‘Emily the Criminal’: Aubrey Plaza takes up credit card fraud in a performance several points above prime
As a desperate woman embracing her dark side, actor does richly layered work in neo-noir thriller.
Ever since her days on “Parks & Recreation,” Aubrey Plaza has excelled at playing characters who can cut you to ribbons with a withering glance or a deadpan observation—and yet they seem to have just enough vulnerability, a kind of reluctant humanity, that makes them more complex and empathetic than our initial impressions. Plaza is a unique screen presence who adds an electric spark to every project.
In John Patton Ford’s edgy and intense working-class neo-noir thriller “Emily the Criminal,” Plaza does some of the most impressive and richly layered work in her career as a Jersey-born California transplant who made some bad decisions when she was in college and finds herself still trying to climb out of a hole a decade later. It is one of the best performances of the year in one of the best movies of the year.
Set in a gritty Los Angeles where the daytime sunshine is so blindingly bright it feels like a film negative and the nights are pitch-black and filled with shadowy characters who aren’t to be trusted, “Emily the Criminal” employs a less-is-more strategy from the get-go, doling out just enough key pieces of information to keep us riveted. This tone is set in the opening scene, when Plaza’s title character is being interviewed for a position by a supervisor who takes almost sadistic delight in trapping her for lying on her resume and telling her to her face that there’s no way she’s getting this job. (This isn’t the first time Emily will find herself in dicey situations with people who initially appear to be friendly but then bare their claws.)
Roadside Attractions and Vertical Entertainment present a film written and directed by John Patton Ford. Rated R (for language, some violence and brief drug use). Running time: 97 minutes. Opens Thursday at local theaters.
Saddled with $70,000 in student loan debt for an art degree she couldn’t complete due to unforeseen circumstances, Emily works as an independent contractor for a catering company, hustling all over town to deliver trays to offices and special events where the clients regard her as a nearly invisible nuisance who just needs to get out of the way so they can chow down.
When Emily does a solid for her co-worker Javier (Bernardo Badillo), he returns the favor by giving her a tip that could lead to a lucrative side gig. Emily arrives at a warehouse and takes her seat along with a dozen or so others, as a soft-spoken man named Youcef (Theo Rossi) asks the assembled group: “Do you want to make $200 an hour?” Youcef makes it clear that what they’ll be doing is illegal, and Emily considers heading for the exit—but man does she need money. The payments she’s making on her loan aren’t even enough to cover her debt.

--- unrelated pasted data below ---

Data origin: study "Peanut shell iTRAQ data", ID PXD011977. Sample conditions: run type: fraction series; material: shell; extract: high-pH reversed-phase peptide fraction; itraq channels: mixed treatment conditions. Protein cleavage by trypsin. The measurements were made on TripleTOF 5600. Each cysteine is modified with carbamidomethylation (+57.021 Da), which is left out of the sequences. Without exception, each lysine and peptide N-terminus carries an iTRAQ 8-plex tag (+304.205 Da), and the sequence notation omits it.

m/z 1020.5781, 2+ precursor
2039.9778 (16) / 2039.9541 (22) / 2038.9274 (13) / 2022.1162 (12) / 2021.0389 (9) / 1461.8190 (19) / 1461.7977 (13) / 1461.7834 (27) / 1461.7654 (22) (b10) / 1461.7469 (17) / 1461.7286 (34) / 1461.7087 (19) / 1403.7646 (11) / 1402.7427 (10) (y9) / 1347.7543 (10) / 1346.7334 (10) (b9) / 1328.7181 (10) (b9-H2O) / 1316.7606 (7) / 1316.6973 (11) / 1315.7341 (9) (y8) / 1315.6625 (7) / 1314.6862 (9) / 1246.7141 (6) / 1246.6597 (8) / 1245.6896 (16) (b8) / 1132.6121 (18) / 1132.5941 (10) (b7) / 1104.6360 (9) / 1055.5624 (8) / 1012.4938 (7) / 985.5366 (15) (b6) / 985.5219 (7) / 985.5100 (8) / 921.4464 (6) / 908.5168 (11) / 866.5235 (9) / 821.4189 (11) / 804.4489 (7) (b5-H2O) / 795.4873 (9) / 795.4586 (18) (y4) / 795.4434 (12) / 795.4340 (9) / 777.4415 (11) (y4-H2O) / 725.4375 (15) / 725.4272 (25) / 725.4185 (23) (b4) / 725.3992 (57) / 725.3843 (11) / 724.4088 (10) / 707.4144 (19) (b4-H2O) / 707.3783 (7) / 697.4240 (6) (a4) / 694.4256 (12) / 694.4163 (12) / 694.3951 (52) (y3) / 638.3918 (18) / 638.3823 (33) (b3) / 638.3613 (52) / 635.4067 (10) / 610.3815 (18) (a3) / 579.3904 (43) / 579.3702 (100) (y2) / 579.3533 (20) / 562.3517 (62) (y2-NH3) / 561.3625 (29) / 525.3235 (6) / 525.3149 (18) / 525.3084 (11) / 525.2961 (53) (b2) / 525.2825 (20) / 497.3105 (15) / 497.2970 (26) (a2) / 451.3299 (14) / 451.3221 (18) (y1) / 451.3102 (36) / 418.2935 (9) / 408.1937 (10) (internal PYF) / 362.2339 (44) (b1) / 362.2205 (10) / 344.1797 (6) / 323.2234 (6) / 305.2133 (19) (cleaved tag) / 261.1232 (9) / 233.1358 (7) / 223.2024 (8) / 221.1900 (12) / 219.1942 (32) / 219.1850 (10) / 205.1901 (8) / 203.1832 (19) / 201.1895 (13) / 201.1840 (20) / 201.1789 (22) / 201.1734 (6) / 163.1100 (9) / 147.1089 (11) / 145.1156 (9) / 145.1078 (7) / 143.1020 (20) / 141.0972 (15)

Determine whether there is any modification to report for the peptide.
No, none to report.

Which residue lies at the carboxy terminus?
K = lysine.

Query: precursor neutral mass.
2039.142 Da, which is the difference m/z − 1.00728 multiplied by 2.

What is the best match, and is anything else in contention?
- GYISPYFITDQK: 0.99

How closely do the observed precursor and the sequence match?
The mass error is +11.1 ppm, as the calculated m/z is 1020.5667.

Turns out Youcef and his more intimidating, brutish cousin Khalil (Jonathan Avigdori) are running a widespread operation involving stolen credit cards and fake ID’s. On Emily’s first job, she buys a flat-screen TV under an assumed identity, hustles out of the store and meets Youcef at a designated spot, at which point he hands her the two hundred in cash and says there’s more where that came from. Soon Emily is using a black card to buy a luxury automobile from some shady dealers, and to say things go sideways on THAT job is an understatement.
Director Ford does a magnificent job of raising the dramatic stakes as Emily plunges deeper and deeper into the criminal vortex, highlighted by a Tarantino-esque sequence in which Emily is robbed of all her cash as well as a friend’s dog, and we’ll say no more about how that plays out.
As the relationship between Emily and Youcef becomes something bigger than conspirators and they begin to dream of the obligatory life after crime, we see moments when Emily tries to connect to the straight world, e.g., when her best friend Liz (Megalyn Echikunwoke) hooks her up with an interview at Liz’s ad agency. Gina Gershon kills it as Liz’s smug and self-pleased boss, who believes Emily should be on her hands and knees in gratitude for a chance at an unpaid internship, given Emily’s past. Let’s just say Emily doesn’t see things that way, and actually becomes more committed to more dangerous but potentially lucrative crimes than Youcef.
“Emily the Criminal” doesn’t excuse the actions of this anti-hero, but we can see how she has talked herself into this potentially life-threatening corner. (Early on, when a sympathetic Youcef asks her if there aren’t any other ways for her to make money, she shoots the same question right back at him.) Theo Rossi delivers outstanding work as Youcef, who has no qualms about running a criminal enterprise but has a soulful side, and genuinely cares for Emily. Rossi and Plaza make for a sizzling team; we believe every syllable of their dialogue, every development in their relationship. It’s almost criminal, how good these two are together.